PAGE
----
Best of The Month – AI Superpowers
Editor | On 05, Jun 2019
One of the scariest findings from our ongoing innovation research is the amount of innovation (i.e. ‘successful step-change’) that is meaningless. Products or services that make our lives more convenient at the expense of stripping away the things that are actually meaningful to our existence. About 75% of ‘innovations’ are currently falling in to this category, thanks in no small part to the rapid rise of Artificial Intelligence technologies.
That’s not to say that AI is necessarily a bad thing. Merely that, thus far, the AI pioneers are – logically, I suppose – chomping away at low-hanging fruit applications. The fact that some of this low hanging fruit (think about nearly every app on your smartphone) is actually not as low as the Silicon Valley wizards think, is merely ‘learning curve’. A lot of it, on the other hand, is already beginning to strip away a lot of the meaningless work that humans have had to do for the last couple of hundred years. AI is better than the best radiologists at picking up problems on an x-ray. AI is better at inspecting manufactured goods. At assembling cars. Diagnosing and curing patients is a highly meaningful act, but poring over x-rays with a magnifying-glass is not a meaningful part of the process. If the AI does that part of the job, the radiologist gets more time to focus on the meaningful stuff. The worst week of my life was my time as an apprentice in the Inspection Department at Rolls-Royce. Spending a week measuring a bucket of bolts to pick out the non-compliant ones, was about as meaningless as human jobs gets. Highly meaningful that non-compliant bolts were kept away from flying machines, but the moment a computer can do the quality measurement job better than the human operator, the human should have the option to be released to go and do something more meaningful instead.
This month’s Best-Of book is AI SuperPowers by Kai-Fu Lee. Dr. Lee is the chairman and CEO of Sinovation Ventures, a China based tech focused investment firm. Previous to becoming a full-time investor, Lee held positions at Google, Microsoft and Apple. A large part of that career, Lee spent working on data and AI, both in the US and in China. In “AI Superpowers — China, Silicon Valley and the New World Order” Lee bundles his experiences and insights to describe the progress that China and the US have made and are making in the field of AI.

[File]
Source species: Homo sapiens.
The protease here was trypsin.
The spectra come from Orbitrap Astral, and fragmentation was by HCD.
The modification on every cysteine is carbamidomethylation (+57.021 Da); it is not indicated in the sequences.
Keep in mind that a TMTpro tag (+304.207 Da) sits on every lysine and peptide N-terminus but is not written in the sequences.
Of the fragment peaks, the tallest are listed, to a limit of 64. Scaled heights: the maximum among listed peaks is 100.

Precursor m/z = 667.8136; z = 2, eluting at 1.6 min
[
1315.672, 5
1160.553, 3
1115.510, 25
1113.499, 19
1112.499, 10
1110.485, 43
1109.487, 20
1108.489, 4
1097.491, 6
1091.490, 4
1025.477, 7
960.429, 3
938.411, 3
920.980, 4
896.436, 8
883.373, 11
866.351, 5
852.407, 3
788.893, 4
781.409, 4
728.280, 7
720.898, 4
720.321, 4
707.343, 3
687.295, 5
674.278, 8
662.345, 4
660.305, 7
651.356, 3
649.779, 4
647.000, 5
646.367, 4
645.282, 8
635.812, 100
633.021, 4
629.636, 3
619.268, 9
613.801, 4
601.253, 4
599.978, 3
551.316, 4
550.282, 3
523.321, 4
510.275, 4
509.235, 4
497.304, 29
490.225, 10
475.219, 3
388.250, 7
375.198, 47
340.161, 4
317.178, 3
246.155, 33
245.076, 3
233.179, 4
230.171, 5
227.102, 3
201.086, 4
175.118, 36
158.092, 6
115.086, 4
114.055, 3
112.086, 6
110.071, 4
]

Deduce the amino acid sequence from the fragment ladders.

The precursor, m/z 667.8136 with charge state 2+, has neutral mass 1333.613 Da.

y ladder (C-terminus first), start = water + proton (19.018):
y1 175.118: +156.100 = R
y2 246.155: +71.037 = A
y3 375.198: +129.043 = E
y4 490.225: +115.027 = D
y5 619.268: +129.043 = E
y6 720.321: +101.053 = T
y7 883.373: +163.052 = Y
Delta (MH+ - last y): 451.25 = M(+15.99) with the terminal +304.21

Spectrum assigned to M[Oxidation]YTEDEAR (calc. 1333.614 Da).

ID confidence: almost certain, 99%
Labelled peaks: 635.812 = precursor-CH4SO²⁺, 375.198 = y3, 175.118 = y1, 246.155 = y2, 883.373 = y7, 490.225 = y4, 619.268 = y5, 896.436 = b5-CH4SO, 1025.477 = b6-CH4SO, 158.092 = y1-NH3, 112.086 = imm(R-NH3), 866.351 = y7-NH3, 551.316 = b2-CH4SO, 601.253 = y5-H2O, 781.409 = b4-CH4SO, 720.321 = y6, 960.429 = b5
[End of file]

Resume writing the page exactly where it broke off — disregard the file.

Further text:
AI Superpowers contains a heap of valuable insights as well as predictions about the impact of technology power that both the US and China have been racking up in the journey to understanding how AI takes on the meaningless work and lets humans go back to being human.
One of the first things I take away from the book as a whole is the vital difference between American (i.e. Silicon Valley) and Chinese Government cultural views on the evolution of AI. Lee starts the book by writing about the contrasts in business culture between the US and China: “China’s startup culture is the yin to Silicon Valley’s yang: instead of being mission-driven, Chinese companies are first and foremost market-driven.” Lee goes on to explain that the ultimate goal of Chinese companies is “to make money, and they’re willing to create any product, adopt any model, or go into any business that will accomplish that objective.” This mentality helps to explain the ‘copycat’ attitude that Chinese companies have had historically. Meituan, for example, is a group-discount website which sells vouchers from merchants for deals which started as the perfect counterpart of US-based Groupon.
But then, more as a subtle undercurrent rather than overtly stated, it also seems clear that the Chinese Government view is that, while its really useful for Chinese entrepreneurship to flourish (‘some must get rich first’), this is merely a small part in a bigger jigsaw in which a potentially unruly population is kept under control (see the emerging Chinese ‘Social Credit’ system for a – to a Westerner at least – scary look at what I’m sure the Government ultimately gets out of all of their sponsorship of AI entrepreneurship).
When the Chinese Government says something will happen, it will happen. Some must indeed get rich first. And when told that ‘mass innovation’ and AI are the ways the Government wants people to get rich, what results is a tsunami of state-endorsed entrepreneurs. And an entrepreneurial ecosystem that will quickly swamp the capitalist reliance on the emergence of lone entrepreneurs. Especially when this gets combined with the mis-named ‘copycat’ mentality that China still has. Misnamed because what is happening in China is that any entrepreneur that comes up with a ‘good idea’ knows that it will very quickly be copies by others and the only sensible response to that fact is to keep coming up with more good ideas. An ecosystem full of ‘copycats’ means successful entrepreneurs have had to evolve to become ‘gladiators’. Silicon Valley deals with copycats by trying to sue them; China, by contrast, turns them into the best innovation accelerator ever. Take one of the emerging China-based image recognition startups, Face +++, which has quickly become a market leader in face / image recognition technology, leapfrogging the likes of Google, Microsoft and Facebook along the way. Why? Because what might have started off as ‘copying’ Silicon Valley ideas quickly turned into a fierce race to stay ahead of the copycats copying the copycats. ‘Even the bad stuff is good stuff’ in the China model… pure TRIZ.